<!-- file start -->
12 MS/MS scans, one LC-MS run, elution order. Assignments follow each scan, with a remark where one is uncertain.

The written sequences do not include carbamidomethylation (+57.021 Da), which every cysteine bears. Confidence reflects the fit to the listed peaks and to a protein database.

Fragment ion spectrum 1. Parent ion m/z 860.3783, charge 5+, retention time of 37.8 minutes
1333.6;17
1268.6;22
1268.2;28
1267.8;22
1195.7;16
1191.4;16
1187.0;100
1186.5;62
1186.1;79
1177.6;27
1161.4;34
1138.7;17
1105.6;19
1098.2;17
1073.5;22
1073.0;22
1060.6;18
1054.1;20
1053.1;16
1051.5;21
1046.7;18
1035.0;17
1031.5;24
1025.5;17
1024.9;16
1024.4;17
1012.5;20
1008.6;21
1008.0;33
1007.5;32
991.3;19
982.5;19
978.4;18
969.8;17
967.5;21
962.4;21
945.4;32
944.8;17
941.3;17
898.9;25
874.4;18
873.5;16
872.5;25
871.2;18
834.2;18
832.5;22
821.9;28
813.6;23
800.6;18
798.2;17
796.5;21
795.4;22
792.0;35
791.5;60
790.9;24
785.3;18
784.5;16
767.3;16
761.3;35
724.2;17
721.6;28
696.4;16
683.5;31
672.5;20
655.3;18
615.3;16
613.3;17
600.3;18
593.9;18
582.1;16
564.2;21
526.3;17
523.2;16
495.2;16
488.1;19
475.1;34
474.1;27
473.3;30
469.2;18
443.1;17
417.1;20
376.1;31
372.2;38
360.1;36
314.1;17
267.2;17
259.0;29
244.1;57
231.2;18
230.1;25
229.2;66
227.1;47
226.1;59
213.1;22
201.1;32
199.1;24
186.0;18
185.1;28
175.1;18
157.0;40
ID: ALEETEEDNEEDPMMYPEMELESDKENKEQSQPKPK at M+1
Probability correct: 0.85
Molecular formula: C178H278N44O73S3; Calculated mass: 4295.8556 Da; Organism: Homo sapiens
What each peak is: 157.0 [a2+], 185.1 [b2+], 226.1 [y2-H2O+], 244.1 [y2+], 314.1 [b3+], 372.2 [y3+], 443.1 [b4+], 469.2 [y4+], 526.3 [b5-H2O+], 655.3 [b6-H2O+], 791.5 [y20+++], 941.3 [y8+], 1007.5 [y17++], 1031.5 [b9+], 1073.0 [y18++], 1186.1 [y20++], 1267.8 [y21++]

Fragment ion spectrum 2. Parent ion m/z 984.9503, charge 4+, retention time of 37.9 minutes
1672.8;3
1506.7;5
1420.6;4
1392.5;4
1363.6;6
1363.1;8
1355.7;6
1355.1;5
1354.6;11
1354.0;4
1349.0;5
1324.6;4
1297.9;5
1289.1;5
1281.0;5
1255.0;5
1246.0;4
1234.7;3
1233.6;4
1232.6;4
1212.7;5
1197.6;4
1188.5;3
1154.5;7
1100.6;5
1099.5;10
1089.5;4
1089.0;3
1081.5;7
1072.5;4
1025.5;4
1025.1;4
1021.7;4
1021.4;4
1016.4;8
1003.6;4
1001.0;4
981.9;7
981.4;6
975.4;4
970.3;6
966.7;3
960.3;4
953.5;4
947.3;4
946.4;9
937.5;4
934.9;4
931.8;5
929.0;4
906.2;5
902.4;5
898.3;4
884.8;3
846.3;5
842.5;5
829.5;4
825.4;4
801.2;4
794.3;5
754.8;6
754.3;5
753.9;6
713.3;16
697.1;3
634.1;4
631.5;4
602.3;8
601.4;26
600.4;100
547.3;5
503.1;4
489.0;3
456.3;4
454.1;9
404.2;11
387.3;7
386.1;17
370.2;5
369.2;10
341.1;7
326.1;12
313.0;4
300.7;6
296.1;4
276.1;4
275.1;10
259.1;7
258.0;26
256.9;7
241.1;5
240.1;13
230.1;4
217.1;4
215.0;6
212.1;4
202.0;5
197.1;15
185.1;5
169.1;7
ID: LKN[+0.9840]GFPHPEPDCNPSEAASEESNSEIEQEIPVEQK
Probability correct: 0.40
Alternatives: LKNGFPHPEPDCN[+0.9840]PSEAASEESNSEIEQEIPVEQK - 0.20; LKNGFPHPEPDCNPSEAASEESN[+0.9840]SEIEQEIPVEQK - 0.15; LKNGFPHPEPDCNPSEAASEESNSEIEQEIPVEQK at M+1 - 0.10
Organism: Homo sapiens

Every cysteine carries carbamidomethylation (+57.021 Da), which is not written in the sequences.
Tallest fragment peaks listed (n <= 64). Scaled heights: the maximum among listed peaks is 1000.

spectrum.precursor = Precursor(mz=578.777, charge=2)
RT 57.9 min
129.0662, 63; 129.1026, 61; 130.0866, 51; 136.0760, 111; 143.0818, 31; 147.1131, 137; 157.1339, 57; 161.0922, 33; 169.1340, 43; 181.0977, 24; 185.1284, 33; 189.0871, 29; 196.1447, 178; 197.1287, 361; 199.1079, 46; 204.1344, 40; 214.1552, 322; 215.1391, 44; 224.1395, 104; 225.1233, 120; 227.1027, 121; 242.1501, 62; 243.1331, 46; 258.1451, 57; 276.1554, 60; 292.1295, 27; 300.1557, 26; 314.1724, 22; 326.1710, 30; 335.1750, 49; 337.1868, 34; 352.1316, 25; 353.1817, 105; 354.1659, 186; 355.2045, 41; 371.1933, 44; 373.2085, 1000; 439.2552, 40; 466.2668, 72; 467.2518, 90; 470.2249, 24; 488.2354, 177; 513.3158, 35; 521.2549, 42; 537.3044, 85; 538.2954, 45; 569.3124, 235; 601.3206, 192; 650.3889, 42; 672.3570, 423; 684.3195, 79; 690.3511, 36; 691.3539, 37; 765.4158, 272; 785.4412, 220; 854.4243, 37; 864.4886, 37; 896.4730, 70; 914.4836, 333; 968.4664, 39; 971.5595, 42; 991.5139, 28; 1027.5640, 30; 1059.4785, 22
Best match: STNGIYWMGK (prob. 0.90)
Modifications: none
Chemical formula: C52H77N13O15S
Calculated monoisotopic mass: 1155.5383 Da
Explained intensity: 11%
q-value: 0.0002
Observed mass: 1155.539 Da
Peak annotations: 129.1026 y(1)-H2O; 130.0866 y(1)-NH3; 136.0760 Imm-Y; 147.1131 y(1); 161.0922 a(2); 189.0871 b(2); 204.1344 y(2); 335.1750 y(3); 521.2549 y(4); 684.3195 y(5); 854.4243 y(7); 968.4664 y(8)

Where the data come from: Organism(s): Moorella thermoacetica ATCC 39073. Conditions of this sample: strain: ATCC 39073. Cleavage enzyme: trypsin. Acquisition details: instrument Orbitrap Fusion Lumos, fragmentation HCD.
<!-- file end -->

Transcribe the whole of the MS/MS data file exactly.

12 MS/MS scans, one LC-MS run, elution order. Assignments follow each scan, with a remark where one is uncertain.

The written sequences do not include carbamidomethylation (+57.021 Da), which every cysteine bears. Confidence reflects the fit to the listed peaks and to a protein database.

Fragment ion spectrum 1. Parent ion m/z 860.3783, charge 5+, retention time of 37.8 minutes
1333.6;17
1268.6;22
1268.2;28
1267.8;22
1195.7;16
1191.4;16
1187.0;100
1186.5;62
1186.1;79
1177.6;27
1161.4;34
1138.7;17
1105.6;19
1098.2;17
1073.5;22
1073.0;22
1060.6;18
1054.1;20
1053.1;16
1051.5;21
1046.7;18
1035.0;17
1031.5;24
1025.5;17
1024.9;16
1024.4;17
1012.5;20
1008.6;21
1008.0;33
1007.5;32
991.3;19
982.5;19
978.4;18
969.8;17
967.5;21
962.4;21
945.4;32
944.8;17
941.3;17
898.9;25
874.4;18
873.5;16
872.5;25
871.2;18
834.2;18
832.5;22
821.9;28
813.6;23
800.6;18
798.2;17
796.5;21
795.4;22
792.0;35
791.5;60
790.9;24
785.3;18
784.5;16
767.3;16
761.3;35
724.2;17
721.6;28
696.4;16
683.5;31
672.5;20
655.3;18
615.3;16
613.3;17
600.3;18
593.9;18
582.1;16
564.2;21
526.3;17
523.2;16
495.2;16
488.1;19
475.1;34
474.1;27
473.3;30
469.2;18
443.1;17
417.1;20
376.1;31
372.2;38
360.1;36
314.1;17
267.2;17
259.0;29
244.1;57
231.2;18
230.1;25
229.2;66
227.1;47
226.1;59
213.1;22
201.1;32
199.1;24
186.0;18
185.1;28
175.1;18
157.0;40
ID: ALEETEEDNEEDPMMYPEMELESDKENKEQSQPKPK at M+1
Probability correct: 0.85
Molecular formula: C178H278N44O73S3; Calculated mass: 4295.8556 Da; Organism: Homo sapiens
What each peak is: 157.0 [a2+], 185.1 [b2+], 226.1 [y2-H2O+], 244.1 [y2+], 314.1 [b3+], 372.2 [y3+], 443.1 [b4+], 469.2 [y4+], 526.3 [b5-H2O+], 655.3 [b6-H2O+], 791.5 [y20+++], 941.3 [y8+], 1007.5 [y17++], 1031.5 [b9+], 1073.0 [y18++], 1186.1 [y20++], 1267.8 [y21++]

Fragment ion spectrum 2. Parent ion m/z 984.9503, charge 4+, retention time of 37.9 minutes
1672.8;3
1506.7;5
1420.6;4
1392.5;4
1363.6;6
1363.1;8
1355.7;6
1355.1;5
1354.6;11
1354.0;4
1349.0;5
1324.6;4
1297.9;5
1289.1;5
1281.0;5
1255.0;5
1246.0;4
1234.7;3
1233.6;4
1232.6;4
1212.7;5
1197.6;4
1188.5;3
1154.5;7
1100.6;5
1099.5;10
1089.5;4
1089.0;3
1081.5;7
1072.5;4
1025.5;4
1025.1;4
1021.7;4
1021.4;4
1016.4;8
1003.6;4
1001.0;4
981.9;7
981.4;6
975.4;4
970.3;6
966.7;3
960.3;4
953.5;4
947.3;4
946.4;9
937.5;4
934.9;4
931.8;5
929.0;4
906.2;5
902.4;5
898.3;4
884.8;3
846.3;5
842.5;5
829.5;4
825.4;4
801.2;4
794.3;5
754.8;6
754.3;5
753.9;6
713.3;16
697.1;3
634.1;4
631.5;4
602.3;8
601.4;26
600.4;100
547.3;5
503.1;4
489.0;3
456.3;4
454.1;9
404.2;11
387.3;7
386.1;17
370.2;5
369.2;10
341.1;7
326.1;12
313.0;4
300.7;6
296.1;4
276.1;4
275.1;10
259.1;7
258.0;26
256.9;7
241.1;5
240.1;13
230.1;4
217.1;4
215.0;6
212.1;4
202.0;5
197.1;15
185.1;5
169.1;7
ID: LKN[+0.9840]GFPHPEPDCNPSEAASEESNSEIEQEIPVEQK
Probability correct: 0.40
Alternatives: LKNGFPHPEPDCN[+0.9840]PSEAASEESNSEIEQEIPVEQK - 0.20; LKNGFPHPEPDCNPSEAASEESN[+0.9840]SEIEQEIPVEQK - 0.15; LKNGFPHPEPDCNPSEAASEESNSEIEQEIPVEQK at M+1 - 0.10
Organism: Homo sapiens

Every cysteine carries carbamidomethylation (+57.021 Da), which is not written in the sequences.
Tallest fragment peaks listed (n <= 64). Scaled heights: the maximum among listed peaks is 1000.

spectrum.precursor = Precursor(mz=578.777, charge=2)
RT 57.9 min
129.0662, 63; 129.1026, 61; 130.0866, 51; 136.0760, 111; 143.0818, 31; 147.1131, 137; 157.1339, 57; 161.0922, 33; 169.1340, 43; 181.0977, 24; 185.1284, 33; 189.0871, 29; 196.1447, 178; 197.1287, 361; 199.1079, 46; 204.1344, 40; 214.1552, 322; 215.1391, 44; 224.1395, 104; 225.1233, 120; 227.1027, 121; 242.1501, 62; 243.1331, 46; 258.1451, 57; 276.1554, 60; 292.1295, 27; 300.1557, 26; 314.1724, 22; 326.1710, 30; 335.1750, 49; 337.1868, 34; 352.1316, 25; 353.1817, 105; 354.1659, 186; 355.2045, 41; 371.1933, 44; 373.2085, 1000; 439.2552, 40; 466.2668, 72; 467.2518, 90; 470.2249, 24; 488.2354, 177; 513.3158, 35; 521.2549, 42; 537.3044, 85; 538.2954, 45; 569.3124, 235; 601.3206, 192; 650.3889, 42; 672.3570, 423; 684.3195, 79; 690.3511, 36; 691.3539, 37; 765.4158, 272; 785.4412, 220; 854.4243, 37; 864.4886, 37; 896.4730, 70; 914.4836, 333; 968.4664, 39; 971.5595, 42; 991.5139, 28; 1027.5640, 30; 1059.4785, 22
Best match: STNGIYWMGK (prob. 0.90)
Modifications: none
Chemical formula: C52H77N13O15S
Calculated monoisotopic mass: 1155.5383 Da
Explained intensity: 11%
q-value: 0.0002
Observed mass: 1155.539 Da
Peak annotations: 129.1026 y(1)-H2O; 130.0866 y(1)-NH3; 136.0760 Imm-Y; 147.1131 y(1); 161.0922 a(2); 189.0871 b(2); 204.1344 y(2); 335.1750 y(3); 521.2549 y(4); 684.3195 y(5); 854.4243 y(7); 968.4664 y(8)

Where the data come from: Organism(s): Moorella thermoacetica ATCC 39073. Conditions of this sample: strain: ATCC 39073. Cleavage enzyme: trypsin. Acquisition details: instrument Orbitrap Fusion Lumos, fragmentation HCD.